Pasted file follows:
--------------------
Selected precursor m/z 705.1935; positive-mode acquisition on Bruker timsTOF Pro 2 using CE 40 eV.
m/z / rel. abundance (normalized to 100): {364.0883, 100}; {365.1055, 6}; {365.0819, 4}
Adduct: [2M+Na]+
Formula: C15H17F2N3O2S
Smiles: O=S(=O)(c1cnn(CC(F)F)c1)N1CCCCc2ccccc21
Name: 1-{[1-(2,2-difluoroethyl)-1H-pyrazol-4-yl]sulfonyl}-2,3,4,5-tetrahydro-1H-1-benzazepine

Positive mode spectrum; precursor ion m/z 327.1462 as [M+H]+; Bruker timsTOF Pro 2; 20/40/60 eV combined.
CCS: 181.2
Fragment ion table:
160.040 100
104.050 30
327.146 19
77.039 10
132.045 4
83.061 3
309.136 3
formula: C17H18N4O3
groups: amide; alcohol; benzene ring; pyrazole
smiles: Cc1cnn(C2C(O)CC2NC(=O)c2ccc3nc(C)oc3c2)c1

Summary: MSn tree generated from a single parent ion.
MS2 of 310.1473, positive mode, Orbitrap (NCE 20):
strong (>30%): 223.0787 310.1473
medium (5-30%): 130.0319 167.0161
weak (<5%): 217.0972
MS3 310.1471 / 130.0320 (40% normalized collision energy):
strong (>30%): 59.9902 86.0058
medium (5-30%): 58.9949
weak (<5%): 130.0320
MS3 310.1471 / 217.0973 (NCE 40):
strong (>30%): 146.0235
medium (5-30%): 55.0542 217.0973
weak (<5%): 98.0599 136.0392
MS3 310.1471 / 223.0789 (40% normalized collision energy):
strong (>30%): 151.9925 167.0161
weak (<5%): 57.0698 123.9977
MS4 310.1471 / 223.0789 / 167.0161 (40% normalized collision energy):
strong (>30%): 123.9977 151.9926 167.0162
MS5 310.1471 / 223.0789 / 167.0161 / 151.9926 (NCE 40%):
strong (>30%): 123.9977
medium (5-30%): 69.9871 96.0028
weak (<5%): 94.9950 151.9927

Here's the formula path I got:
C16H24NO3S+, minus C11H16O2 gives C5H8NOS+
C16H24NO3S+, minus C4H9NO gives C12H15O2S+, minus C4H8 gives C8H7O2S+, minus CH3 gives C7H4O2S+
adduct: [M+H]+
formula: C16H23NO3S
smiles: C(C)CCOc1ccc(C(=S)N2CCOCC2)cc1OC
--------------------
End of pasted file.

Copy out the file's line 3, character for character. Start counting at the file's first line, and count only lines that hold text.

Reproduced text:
Adduct: [2M+Na]+